Green’s Dictionary of Slang

wood n.1

1. [early 19C; 1940s+] money [ref. to the barrels in which valuable liquor is stored].

2. [mid–late 19C] the pulpit.

3. [1920s] (US Und.) a beer keg, holding bootleg alcohol.

4. [1940s] a police truncheon.

5. [1950s+] (also tree) the penis.

6. [1980s+] an erection; thus give/slip someone wood, of a man, to have sexual intercourse [the solidity of the erection].

Sexual terms

In phrases

buff the wood (v.)

[1990s+] to masturbate.

catch wood (v.)

[1980s+] (US) to get an erection; thus in fig. use, to become extremely excited.

get wood (v.) (also have (good) wood)

[1990s+] to achieve an erection.

give wood (v.)

[1990s+] to render erect.

morning wood (n.)

[1990s+] (US) an erection of the penis first thing in the morning.

put the wood to (v.)

1. [1970s+] (US) of a man, to have sexual intercourse.

2. see also general phrs. below.

take wood (v.)

[2010s] to subject oneself to (anal) intercourse.

General uses

In compounds

wood rash (n.)

[1970s–80s] (N.Z. prison) an injury inflicted by a truncheon.

In phrases

lay the wood to (v.)

[1970s] (US) to beat severely.

look over the wood (v.)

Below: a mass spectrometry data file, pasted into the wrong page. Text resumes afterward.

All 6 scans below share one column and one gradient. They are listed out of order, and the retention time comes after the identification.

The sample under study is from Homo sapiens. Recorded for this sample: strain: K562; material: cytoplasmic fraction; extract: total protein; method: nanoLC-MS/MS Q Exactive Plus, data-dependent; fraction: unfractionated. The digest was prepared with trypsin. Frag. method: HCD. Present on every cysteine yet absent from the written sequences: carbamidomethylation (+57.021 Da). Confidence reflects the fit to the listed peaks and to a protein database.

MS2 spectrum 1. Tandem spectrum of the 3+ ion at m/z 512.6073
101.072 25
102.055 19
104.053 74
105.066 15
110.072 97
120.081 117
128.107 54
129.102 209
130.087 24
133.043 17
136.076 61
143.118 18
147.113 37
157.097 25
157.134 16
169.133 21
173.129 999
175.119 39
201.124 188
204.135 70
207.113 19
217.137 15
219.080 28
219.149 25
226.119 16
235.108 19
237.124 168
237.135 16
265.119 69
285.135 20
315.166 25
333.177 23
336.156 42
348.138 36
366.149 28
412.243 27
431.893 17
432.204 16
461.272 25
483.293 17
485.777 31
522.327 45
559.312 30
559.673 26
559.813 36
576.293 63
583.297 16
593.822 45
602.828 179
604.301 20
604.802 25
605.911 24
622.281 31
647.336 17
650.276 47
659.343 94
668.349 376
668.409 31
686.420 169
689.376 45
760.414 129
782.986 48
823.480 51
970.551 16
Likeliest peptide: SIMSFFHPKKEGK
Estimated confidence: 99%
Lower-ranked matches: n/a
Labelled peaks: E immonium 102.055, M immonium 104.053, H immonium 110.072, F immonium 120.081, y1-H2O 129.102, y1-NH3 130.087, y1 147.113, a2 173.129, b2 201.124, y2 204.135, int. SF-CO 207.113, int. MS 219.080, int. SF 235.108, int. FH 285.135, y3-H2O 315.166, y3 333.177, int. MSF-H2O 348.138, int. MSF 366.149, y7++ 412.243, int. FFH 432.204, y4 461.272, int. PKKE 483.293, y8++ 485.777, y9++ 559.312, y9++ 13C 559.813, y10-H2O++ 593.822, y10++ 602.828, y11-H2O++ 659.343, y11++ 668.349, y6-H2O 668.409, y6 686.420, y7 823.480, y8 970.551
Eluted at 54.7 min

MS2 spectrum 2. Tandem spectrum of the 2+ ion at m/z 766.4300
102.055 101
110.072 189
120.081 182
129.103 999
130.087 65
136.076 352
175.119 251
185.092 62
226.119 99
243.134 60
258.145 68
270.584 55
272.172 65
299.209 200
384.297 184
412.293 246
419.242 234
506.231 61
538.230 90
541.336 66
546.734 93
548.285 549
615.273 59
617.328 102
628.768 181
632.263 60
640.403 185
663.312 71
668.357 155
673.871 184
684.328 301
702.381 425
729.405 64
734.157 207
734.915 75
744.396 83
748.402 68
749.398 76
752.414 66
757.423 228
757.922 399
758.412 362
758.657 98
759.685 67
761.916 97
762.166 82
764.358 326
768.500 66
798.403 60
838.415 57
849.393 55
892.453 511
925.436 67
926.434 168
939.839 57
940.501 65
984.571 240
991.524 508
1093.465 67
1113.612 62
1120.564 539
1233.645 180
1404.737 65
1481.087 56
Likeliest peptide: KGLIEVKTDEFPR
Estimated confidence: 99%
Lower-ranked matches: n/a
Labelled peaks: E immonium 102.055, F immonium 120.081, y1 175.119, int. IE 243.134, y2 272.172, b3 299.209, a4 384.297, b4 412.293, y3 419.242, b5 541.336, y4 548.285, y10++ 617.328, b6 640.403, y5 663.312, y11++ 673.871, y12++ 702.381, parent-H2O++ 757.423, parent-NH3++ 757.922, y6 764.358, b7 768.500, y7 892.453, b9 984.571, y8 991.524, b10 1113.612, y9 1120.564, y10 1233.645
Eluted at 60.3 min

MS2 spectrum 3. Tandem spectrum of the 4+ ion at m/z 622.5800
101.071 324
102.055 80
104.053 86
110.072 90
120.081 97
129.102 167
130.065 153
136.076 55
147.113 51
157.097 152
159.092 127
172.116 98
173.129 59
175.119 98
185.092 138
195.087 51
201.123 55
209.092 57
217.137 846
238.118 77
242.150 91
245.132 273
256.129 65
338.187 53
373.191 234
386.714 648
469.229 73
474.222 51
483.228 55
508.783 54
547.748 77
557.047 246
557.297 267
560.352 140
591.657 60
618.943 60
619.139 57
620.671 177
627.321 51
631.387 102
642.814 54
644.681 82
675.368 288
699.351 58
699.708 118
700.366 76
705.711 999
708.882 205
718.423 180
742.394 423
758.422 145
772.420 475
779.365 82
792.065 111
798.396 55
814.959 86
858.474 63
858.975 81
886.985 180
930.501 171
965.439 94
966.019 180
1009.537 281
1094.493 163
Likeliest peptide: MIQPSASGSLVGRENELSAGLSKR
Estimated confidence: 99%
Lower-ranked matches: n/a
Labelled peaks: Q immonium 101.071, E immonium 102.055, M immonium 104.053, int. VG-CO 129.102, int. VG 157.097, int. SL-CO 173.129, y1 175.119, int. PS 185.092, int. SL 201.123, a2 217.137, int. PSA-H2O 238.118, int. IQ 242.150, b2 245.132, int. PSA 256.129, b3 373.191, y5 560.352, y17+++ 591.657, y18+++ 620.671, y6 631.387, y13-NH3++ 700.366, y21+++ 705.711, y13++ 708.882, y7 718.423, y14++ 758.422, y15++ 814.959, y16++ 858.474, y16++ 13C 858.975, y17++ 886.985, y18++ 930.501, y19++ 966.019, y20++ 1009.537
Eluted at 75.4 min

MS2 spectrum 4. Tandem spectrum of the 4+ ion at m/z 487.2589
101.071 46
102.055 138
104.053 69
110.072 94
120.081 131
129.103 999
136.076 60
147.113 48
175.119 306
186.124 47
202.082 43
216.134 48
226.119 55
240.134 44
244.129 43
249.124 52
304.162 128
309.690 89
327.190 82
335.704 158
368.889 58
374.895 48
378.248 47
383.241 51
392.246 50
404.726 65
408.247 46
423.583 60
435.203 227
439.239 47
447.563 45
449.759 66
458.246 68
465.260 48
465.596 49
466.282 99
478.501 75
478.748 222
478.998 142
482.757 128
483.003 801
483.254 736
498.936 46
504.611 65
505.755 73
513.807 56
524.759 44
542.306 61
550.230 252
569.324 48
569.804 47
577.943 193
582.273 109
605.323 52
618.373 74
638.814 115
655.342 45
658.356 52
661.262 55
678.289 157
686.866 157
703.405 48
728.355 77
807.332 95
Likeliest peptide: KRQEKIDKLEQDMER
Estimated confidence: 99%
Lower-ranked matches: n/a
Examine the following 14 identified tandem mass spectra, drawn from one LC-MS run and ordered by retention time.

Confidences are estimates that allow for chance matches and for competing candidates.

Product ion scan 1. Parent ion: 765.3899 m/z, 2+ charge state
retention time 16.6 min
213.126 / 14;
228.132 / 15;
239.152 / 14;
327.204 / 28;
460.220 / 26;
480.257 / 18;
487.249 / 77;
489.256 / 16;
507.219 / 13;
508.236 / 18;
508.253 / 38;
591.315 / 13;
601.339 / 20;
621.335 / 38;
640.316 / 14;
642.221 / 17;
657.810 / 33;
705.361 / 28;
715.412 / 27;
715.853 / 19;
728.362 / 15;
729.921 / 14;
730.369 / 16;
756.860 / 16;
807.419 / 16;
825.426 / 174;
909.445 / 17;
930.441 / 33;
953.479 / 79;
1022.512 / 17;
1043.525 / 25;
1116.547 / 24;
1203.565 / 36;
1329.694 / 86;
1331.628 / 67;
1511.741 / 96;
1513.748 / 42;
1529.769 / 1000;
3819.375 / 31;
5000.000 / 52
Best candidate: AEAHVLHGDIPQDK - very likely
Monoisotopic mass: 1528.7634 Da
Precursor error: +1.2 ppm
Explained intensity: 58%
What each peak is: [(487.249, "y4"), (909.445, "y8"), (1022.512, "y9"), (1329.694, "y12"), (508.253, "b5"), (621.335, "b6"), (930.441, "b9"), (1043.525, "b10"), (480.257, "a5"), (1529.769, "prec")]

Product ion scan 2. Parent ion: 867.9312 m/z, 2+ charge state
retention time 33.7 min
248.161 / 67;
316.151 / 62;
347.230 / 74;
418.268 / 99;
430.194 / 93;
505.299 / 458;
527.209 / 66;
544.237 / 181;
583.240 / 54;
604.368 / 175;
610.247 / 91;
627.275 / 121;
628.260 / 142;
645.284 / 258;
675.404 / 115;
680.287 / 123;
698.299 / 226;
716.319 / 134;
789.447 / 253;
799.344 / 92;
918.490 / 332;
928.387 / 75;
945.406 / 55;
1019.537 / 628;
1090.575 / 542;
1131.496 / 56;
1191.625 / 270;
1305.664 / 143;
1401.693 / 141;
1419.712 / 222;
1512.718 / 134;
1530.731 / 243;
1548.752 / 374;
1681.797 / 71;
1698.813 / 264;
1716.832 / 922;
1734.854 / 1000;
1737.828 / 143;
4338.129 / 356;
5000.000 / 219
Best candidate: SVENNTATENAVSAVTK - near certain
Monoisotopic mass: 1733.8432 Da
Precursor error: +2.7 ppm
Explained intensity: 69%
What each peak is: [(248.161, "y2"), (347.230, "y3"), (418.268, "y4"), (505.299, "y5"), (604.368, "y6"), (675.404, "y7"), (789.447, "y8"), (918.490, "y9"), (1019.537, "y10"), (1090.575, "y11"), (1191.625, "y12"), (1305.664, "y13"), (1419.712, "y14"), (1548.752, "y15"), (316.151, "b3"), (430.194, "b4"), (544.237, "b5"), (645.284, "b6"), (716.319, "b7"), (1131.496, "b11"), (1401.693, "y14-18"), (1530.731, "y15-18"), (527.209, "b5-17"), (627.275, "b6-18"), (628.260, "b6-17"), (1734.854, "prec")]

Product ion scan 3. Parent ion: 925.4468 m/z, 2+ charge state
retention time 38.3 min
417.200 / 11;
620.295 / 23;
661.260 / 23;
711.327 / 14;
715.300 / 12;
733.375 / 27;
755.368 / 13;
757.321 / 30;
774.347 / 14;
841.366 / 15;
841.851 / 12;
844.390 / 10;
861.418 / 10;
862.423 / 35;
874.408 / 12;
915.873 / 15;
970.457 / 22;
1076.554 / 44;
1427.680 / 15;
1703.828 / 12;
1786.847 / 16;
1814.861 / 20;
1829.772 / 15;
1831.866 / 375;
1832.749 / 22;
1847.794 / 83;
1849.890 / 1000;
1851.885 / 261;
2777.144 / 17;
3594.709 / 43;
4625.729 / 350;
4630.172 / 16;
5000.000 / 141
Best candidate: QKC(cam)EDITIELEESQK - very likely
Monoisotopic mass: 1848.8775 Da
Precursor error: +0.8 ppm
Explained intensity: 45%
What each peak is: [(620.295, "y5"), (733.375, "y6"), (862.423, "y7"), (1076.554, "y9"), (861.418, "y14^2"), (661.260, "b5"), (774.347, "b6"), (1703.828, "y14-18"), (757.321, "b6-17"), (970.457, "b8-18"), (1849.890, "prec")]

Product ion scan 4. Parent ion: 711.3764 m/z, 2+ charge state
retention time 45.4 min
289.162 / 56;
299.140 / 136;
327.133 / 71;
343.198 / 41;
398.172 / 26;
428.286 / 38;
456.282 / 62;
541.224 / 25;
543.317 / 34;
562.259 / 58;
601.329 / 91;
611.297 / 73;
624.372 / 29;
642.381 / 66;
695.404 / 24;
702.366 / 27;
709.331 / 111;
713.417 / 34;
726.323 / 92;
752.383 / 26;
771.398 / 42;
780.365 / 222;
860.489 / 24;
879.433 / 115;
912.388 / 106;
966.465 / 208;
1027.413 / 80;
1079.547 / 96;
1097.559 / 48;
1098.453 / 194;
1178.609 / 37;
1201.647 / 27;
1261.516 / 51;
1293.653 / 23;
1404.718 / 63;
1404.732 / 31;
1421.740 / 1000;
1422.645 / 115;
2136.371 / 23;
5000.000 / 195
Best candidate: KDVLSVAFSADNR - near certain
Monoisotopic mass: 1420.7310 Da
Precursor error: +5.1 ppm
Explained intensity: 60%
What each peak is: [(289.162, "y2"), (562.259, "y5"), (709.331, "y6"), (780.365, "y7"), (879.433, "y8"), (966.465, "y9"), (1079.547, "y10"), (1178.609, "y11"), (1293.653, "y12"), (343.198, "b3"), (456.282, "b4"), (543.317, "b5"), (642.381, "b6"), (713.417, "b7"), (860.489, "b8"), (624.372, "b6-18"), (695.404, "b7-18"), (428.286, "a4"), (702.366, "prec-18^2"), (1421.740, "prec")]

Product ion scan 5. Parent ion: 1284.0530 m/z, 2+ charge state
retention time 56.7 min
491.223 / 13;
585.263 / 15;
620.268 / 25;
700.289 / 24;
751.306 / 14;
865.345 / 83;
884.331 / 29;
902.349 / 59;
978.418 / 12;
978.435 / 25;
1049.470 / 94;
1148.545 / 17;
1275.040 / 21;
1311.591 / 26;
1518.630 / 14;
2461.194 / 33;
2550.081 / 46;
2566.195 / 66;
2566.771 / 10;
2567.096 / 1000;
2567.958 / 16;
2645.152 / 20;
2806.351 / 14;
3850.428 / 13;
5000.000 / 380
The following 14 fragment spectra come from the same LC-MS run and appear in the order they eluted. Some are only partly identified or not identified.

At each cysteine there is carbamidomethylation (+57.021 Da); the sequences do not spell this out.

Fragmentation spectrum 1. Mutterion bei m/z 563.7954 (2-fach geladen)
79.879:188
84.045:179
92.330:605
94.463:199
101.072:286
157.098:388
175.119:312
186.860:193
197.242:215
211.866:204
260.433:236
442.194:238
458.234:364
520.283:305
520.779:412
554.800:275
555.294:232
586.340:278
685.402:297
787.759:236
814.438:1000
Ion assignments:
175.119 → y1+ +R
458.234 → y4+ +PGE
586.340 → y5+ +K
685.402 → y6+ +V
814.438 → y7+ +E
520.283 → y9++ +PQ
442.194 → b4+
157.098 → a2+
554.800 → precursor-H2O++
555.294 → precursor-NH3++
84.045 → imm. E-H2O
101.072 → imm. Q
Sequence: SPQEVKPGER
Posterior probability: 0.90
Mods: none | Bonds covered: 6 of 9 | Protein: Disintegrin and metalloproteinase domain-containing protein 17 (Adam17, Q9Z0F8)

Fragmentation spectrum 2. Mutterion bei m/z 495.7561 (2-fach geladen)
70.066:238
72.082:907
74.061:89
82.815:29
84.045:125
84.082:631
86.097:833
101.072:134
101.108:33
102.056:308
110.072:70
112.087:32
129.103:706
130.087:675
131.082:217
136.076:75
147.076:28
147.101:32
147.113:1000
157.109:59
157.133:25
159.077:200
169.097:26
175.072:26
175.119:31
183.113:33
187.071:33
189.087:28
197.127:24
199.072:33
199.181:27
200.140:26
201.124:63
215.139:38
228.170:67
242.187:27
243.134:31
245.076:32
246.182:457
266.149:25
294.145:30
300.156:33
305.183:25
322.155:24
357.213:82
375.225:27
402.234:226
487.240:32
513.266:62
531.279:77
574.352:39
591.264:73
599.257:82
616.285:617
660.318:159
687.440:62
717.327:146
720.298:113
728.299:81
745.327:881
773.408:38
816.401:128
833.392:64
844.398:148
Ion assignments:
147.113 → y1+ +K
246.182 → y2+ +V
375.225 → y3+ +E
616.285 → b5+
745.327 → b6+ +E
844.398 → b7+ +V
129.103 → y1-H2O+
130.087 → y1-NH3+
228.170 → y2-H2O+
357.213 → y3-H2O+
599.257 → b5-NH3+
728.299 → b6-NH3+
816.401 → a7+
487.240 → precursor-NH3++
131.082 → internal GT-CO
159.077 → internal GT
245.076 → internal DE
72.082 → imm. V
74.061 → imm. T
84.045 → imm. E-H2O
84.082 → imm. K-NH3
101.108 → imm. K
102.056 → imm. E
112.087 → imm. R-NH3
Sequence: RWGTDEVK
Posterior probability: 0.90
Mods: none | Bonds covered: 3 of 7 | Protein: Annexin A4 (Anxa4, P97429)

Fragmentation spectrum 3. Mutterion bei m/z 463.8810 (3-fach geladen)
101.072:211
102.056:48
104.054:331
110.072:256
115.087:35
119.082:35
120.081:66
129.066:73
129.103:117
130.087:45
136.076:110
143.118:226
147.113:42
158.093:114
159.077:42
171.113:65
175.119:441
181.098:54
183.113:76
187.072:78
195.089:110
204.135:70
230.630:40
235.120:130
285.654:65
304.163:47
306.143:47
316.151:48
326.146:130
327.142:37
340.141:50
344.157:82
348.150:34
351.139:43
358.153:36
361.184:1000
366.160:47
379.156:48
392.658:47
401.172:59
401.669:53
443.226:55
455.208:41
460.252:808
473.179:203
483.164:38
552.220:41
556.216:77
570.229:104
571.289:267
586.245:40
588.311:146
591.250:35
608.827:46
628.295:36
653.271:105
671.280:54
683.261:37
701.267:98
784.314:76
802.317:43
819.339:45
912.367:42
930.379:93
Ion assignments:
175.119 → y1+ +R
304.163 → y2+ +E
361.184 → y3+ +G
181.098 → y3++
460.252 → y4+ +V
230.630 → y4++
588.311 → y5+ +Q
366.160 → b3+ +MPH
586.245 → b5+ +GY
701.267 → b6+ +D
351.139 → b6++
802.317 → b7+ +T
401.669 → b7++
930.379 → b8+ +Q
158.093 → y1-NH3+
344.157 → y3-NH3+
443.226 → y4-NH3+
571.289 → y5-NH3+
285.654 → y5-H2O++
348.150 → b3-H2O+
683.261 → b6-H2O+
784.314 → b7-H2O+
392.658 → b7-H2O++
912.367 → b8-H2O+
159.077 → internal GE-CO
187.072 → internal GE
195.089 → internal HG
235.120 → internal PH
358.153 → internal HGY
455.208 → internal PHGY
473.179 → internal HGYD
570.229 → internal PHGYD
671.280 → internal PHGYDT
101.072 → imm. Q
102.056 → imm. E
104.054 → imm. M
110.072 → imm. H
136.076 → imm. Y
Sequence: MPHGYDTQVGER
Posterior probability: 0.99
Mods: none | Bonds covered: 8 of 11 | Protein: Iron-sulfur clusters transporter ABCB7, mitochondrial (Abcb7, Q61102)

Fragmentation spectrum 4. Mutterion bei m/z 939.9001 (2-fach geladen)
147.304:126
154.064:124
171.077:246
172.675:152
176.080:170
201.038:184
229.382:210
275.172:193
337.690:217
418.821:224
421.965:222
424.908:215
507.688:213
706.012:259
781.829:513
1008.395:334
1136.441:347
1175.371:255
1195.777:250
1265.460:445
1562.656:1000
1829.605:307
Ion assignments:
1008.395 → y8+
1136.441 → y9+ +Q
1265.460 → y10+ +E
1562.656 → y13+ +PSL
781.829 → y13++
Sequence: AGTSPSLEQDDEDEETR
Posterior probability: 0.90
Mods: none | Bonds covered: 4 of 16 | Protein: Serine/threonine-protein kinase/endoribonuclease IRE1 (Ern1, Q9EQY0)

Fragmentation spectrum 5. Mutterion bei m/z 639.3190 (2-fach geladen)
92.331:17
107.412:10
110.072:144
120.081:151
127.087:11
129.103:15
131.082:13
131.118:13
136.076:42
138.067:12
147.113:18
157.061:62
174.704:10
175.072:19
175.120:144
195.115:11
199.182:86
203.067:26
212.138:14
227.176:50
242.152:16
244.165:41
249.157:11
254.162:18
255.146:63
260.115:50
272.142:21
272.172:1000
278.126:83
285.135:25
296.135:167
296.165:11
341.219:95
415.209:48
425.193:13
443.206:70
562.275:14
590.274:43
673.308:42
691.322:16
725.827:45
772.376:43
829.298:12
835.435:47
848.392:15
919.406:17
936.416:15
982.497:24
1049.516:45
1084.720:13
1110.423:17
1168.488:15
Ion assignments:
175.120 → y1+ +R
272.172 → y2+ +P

[late 18C–early 19C] to mount the pulpit, to preach.

put the wood to (v.) [image of hitting with a wooden club or truncheon] [1970s+] (US)

1. to punish, to coerce by threats.

2. to cause serious trouble for.

3. see also sex phrs. above.

SE in slang uses

In compounds

wood butcher (n.)

[19C+] a carpenter.

wood duck (n.) [Aus. wood duck, technically classified as a maned goose, thus pun on SE goose, a fool] [1980s+]

1. (Aus.) a fool.

2. (Aus. prison) an inexperienced prisoner.

woodheap (v.) [SE woodheap, a stack of firewood] (Aus.) [1910s+]

1. to ostracize a fellow worker; thus woodheaping n.

2. to force an itinerant to chop firewood in return for food and accommodation.

wood hick (n.) [SE wood(land) + hick n.1 (2)]

[19C] (US) a derog. term for a rustic, a peasant.

wood merchant (n.)

[late 19C–1910s] a street seller of matches.

wood-pussy (n.) (also woods-pussy) [lit. ‘wood-cat’]

[late 19C+] (Can./US) a skunk, a polecat.

In phrases

have wood for (v.)

[2010s] (US) to be obsessed with, usu. negatively.

look through the wood (v.)

[late 18C–mid-19C] to stand in the pillory.

poor as wood (adj.)

[20C+] (Aus.) second-rate.

put the (bit of) wood in the hole (v.) (also put a piece of wood in the hole)

[1910s+] to shut the door; usu. as imper.

take it out in wood (v.)

[mid–late 19C] to stand in the stocks; latterly to serve a prison sentence.

up to the arms in wood

[early 19C] standing in the pillory.

wood-and-water joey (n.) [joey n.1 (2a), they run for firewood, drinking water etc.] [late 19C+] (Aus./N.Z.)

a general labourer; also in non-manual use (see cite 1912).

wood up (v.) [? the wooden barrels that hold liquor]

[mid-19C] (US) to drink.